Exploring the Many Types of Solitaire

Solitaire, a timeless classic in the card game world, has been a source of entertainment for card enthusiasts for centuries. While many people might associate Solitaire with the iconic version preloaded on Windows computers, the truth is there’s an expansive world of Solitaire variations, each offering its own unique challenges and strategies. This article delves into the diverse realm of Solitaire, highlighting the different types and what sets each one apart.

1. Klondike Solitaire

The most recognized form of Solitaire, Klondike, is what most people refer to when they think of Solitaire. Played with a standard 52-card deck, the objective is to move all cards to foundation piles, organized by suit in ascending order. Strategies involve maneuvering cards in the tableau by placing them in descending sequences of alternating colors.

2. Spider Solitaire

Another version that gained immense popularity thanks to Windows is Spider Solitaire. It’s played with two decks (104 cards) and is considerably more challenging than Klondike. The game involves ten tableau columns, and the objective is to arrange cards in descending runs from King to Ace of the same suit, which are then automatically moved to a foundation.

3. FreeCell Solitaire

FreeCell distinguishes itself by having almost all games be winnable, making it more strategy-based than luck-based. The game uses a single deck, with all cards dealt into eight tableau piles. Four FreeCell spots and four foundation piles are available. The goal is to move all cards to the foundation piles using the limited free spaces as strategic placeholders.

4. Pyramid Solitaire

In Pyramid Solitaire, cards are arranged in a pyramid shape. The objective is to remove pairs of cards that add up to 13 (with Kings being removed singly) until the pyramid is entirely cleared. The game demands keen foresight to ensure all cards are playable.

5. Tri-Peaks (or Three Peaks) Solitaire

Tri-Peaks has a layout of three pyramids. Cards are removed in a manner similar to Pyramid Solitaire, but in ascending or descending order, regardless of suit. The game’s objective is to clear all cards in the tableau and the deck, ensuring that large sequences can be combined to rack up points.

6. Golf Solitaire

In this variation, the tableau consists of seven columns with five cards each, while the rest form a draw pile. The aim is to transfer cards from the tableau to the foundation, but only if they’re a rank higher or lower than the current top card of the foundation, regardless of suit or color.

7. Yukon Solitaire

Yukon bears a resemblance to Klondike but comes with a twist: there’s no stock; all cards are dealt into the tableau, with some remaining face down. The difference lies in moving stacks of cards without paying attention to sequence, making the gameplay more dynamic and strategic.

8. Canfield Solitaire

Originally a casino game, Canfield is another variant that’s quite challenging. Its tableau consists of a single card in the foundation, four tableau piles (with the leftmost having the most cards), a reserve pile, and a stock. Players aim to move all cards to the foundation, building them up in ascending order by suit.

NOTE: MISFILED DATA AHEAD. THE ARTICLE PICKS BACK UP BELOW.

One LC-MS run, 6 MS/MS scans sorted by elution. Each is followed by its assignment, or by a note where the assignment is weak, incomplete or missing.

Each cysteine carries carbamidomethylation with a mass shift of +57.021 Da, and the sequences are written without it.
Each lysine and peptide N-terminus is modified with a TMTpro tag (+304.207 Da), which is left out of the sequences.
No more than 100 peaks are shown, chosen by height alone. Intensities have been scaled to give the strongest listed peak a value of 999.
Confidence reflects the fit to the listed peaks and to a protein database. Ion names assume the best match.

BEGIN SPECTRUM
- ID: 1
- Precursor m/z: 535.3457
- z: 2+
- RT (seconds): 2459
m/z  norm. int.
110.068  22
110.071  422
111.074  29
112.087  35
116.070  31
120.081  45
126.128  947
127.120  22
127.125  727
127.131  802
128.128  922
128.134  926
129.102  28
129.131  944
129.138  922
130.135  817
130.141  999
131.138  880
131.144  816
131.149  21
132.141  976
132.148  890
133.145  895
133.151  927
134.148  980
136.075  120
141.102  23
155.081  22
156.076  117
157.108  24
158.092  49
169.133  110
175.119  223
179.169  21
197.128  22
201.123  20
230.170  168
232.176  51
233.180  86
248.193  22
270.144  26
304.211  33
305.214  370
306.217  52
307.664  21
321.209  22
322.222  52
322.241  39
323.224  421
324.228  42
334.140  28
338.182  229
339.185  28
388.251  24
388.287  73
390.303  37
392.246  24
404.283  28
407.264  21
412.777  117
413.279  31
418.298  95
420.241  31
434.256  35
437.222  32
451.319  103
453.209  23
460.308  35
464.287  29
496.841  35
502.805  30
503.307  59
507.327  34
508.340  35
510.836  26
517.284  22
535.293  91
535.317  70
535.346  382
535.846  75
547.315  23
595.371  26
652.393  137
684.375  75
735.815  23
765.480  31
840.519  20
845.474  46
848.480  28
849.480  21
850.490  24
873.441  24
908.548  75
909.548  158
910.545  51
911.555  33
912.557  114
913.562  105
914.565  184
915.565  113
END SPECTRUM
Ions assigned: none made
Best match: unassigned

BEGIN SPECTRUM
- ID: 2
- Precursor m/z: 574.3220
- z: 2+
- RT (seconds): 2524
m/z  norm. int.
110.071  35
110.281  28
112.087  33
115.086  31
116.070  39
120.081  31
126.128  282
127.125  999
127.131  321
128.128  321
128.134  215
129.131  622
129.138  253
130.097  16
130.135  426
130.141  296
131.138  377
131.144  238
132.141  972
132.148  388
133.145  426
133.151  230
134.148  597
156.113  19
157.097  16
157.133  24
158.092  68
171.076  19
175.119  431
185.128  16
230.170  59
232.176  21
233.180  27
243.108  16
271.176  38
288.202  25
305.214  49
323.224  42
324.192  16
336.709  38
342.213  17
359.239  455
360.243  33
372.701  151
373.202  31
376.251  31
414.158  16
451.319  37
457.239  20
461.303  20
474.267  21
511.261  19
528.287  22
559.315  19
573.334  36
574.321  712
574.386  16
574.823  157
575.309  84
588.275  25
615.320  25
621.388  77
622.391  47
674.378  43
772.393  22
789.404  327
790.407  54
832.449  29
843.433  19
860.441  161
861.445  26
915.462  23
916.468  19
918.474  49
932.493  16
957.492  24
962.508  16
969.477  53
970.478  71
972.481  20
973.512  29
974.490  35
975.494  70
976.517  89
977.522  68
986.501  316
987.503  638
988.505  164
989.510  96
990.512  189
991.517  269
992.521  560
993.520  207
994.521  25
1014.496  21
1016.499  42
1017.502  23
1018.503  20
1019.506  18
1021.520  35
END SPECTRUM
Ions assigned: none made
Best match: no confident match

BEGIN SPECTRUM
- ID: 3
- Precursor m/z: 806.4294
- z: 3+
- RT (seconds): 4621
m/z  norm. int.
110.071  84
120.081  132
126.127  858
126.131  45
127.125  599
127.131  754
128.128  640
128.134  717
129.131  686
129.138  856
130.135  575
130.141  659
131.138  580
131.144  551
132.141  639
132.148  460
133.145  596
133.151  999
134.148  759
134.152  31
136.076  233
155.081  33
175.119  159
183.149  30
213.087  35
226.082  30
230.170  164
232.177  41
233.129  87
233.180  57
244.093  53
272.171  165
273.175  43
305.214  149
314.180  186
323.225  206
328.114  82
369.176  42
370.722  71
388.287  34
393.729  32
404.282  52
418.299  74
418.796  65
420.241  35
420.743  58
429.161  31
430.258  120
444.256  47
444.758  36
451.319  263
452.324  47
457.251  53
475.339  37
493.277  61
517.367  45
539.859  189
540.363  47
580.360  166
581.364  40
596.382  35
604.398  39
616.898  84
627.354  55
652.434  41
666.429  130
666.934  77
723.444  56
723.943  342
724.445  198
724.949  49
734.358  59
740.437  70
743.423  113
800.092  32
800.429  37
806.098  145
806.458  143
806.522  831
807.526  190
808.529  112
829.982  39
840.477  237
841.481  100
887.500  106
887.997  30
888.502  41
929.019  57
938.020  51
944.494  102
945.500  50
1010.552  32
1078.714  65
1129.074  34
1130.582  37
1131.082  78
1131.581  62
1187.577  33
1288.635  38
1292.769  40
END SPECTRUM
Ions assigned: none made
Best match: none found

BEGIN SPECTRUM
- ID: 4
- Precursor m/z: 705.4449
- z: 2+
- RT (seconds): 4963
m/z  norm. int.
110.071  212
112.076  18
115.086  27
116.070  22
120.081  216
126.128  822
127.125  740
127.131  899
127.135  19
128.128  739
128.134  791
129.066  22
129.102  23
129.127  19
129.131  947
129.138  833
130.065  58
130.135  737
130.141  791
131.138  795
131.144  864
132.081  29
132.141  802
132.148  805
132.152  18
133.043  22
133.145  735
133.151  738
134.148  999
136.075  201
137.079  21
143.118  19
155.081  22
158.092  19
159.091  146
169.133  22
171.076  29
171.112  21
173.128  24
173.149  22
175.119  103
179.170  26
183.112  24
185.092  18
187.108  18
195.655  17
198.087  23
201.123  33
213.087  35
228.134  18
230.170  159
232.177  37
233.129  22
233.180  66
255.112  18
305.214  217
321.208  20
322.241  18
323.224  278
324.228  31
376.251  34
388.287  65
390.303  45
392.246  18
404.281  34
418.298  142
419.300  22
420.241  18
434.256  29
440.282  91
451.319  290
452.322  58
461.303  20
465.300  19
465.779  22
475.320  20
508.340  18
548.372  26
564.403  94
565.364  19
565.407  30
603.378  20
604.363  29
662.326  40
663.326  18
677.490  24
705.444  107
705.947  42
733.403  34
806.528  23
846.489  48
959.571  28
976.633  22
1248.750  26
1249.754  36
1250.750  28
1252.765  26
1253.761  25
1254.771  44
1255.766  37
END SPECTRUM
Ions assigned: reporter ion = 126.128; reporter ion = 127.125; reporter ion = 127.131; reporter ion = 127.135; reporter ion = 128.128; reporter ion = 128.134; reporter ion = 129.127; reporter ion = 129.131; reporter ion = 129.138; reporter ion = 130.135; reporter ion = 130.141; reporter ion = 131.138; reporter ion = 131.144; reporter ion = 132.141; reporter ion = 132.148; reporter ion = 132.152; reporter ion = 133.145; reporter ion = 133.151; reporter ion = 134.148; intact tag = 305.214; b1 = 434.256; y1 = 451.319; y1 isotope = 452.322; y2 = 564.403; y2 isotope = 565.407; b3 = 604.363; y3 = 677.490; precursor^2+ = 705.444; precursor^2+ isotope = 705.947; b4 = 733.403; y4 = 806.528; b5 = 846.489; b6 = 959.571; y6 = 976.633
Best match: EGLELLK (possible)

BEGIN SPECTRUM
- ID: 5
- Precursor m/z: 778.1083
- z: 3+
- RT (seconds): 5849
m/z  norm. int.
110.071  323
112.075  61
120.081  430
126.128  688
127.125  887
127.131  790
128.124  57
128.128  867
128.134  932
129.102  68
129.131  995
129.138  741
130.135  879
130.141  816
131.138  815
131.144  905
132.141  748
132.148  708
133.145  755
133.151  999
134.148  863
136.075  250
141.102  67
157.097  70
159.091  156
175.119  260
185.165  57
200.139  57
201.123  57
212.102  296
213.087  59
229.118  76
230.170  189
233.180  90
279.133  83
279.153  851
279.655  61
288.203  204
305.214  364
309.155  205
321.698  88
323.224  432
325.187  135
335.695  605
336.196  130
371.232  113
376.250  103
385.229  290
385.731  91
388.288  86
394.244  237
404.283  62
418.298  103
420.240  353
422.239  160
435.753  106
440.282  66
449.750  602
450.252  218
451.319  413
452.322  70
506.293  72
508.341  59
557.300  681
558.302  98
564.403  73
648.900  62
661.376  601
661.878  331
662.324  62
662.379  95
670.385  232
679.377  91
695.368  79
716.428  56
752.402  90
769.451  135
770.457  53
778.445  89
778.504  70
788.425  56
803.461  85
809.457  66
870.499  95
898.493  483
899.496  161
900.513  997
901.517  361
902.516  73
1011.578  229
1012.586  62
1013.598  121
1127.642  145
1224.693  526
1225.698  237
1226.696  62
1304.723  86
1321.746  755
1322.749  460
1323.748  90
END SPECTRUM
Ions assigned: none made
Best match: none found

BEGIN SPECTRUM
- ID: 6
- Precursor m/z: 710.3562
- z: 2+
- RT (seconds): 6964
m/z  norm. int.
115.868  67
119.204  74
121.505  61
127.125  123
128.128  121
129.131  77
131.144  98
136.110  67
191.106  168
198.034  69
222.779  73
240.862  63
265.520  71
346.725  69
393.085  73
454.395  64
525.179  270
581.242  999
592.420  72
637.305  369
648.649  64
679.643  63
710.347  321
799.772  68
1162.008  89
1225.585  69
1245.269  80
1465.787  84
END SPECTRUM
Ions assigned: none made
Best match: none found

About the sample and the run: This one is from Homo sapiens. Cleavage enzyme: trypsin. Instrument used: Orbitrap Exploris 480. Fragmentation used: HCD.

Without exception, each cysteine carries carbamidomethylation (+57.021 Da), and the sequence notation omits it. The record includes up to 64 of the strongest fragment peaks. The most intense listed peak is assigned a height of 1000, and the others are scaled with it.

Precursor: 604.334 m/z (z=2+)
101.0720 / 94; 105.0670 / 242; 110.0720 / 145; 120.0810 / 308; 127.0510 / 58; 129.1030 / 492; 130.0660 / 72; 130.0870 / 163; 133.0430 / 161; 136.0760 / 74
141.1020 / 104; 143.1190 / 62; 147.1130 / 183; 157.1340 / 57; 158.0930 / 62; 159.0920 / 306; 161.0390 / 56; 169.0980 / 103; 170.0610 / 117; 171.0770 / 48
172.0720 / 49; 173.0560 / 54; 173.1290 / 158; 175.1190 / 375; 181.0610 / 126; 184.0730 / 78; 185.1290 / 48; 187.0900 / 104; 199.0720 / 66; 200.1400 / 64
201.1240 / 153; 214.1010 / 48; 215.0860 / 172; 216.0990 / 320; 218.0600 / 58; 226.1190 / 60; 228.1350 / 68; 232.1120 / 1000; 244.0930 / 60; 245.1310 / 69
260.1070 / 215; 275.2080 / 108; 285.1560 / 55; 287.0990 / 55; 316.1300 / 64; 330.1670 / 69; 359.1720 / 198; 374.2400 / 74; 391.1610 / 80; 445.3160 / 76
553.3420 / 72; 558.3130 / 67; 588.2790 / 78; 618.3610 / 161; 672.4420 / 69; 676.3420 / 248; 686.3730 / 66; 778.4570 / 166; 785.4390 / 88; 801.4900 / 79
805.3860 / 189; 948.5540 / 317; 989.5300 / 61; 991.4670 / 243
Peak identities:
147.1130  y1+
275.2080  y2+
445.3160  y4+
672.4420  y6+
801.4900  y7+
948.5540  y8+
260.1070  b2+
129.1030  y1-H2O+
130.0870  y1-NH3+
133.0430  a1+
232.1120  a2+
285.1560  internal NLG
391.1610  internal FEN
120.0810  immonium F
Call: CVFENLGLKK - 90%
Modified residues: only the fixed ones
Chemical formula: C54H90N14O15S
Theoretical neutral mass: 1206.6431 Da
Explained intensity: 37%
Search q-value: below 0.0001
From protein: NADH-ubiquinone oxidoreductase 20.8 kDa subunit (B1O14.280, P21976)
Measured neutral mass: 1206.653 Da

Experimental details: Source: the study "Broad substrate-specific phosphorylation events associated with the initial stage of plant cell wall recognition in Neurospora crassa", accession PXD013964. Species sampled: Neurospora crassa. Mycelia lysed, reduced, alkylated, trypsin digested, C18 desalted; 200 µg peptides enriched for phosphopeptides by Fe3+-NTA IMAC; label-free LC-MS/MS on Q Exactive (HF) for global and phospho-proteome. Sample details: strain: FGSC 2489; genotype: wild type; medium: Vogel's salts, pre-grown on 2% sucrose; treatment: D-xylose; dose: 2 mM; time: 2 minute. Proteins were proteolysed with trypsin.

9. Forty Thieves

Played with two decks, Forty Thieves presents players with ten tableau columns, each starting with four cards. The game’s difficulty lies in the limited moves allowed: only one card can be moved at a time, and tableau columns are built in descending order by suit, not just by alternating color.

10. Baker’s Dozen

In this type, all 52 cards are dealt face up into 13 columns of four cards each. The Kings are placed in the first four columns, and the objective is to build the tableau columns down by suit.

11. Scorpion Solitaire

A close cousin of Spider Solitaire, Scorpion is played with a single deck. The cards are dealt into seven tableau columns, with the first four columns receiving seven cards each and the others six. Unlike Spider, there is no stock in Scorpion. The goal remains to build from King to Ace in the tableau, but the movement rules differ, adding a layer of complexity.

12. Russian Solitaire

Much like Yukon, Russian Solitaire involves tableau columns built in descending order of the same suit. The primary challenge lies in the rule that only the sequences of the same suit can be moved between tableau columns, making it trickier than Yukon.

13. EastHaven or East Haven Solitaire

A variant of Klondike, EastHaven is played with two decks. 24 cards are dealt into seven tableau columns, and the game proceeds in a similar way to Klondike. The key difference lies in the moving of card sequences: in EastHaven, any card sequence can be moved, regardless of order or suit.


From its obscure origins to its modern digital renditions, Solitaire has proven to be a versatile and ever-evolving game. With countless variants that cater to every skill level and preference, it’s no wonder that Solitaire remains a beloved pastime for many. Whether you’re seeking a simple game of Klondike or the intricate challenges of Scorpion or Russian Solitaire, this timeless classic offers a world of strategy, patience, and endless entertainment.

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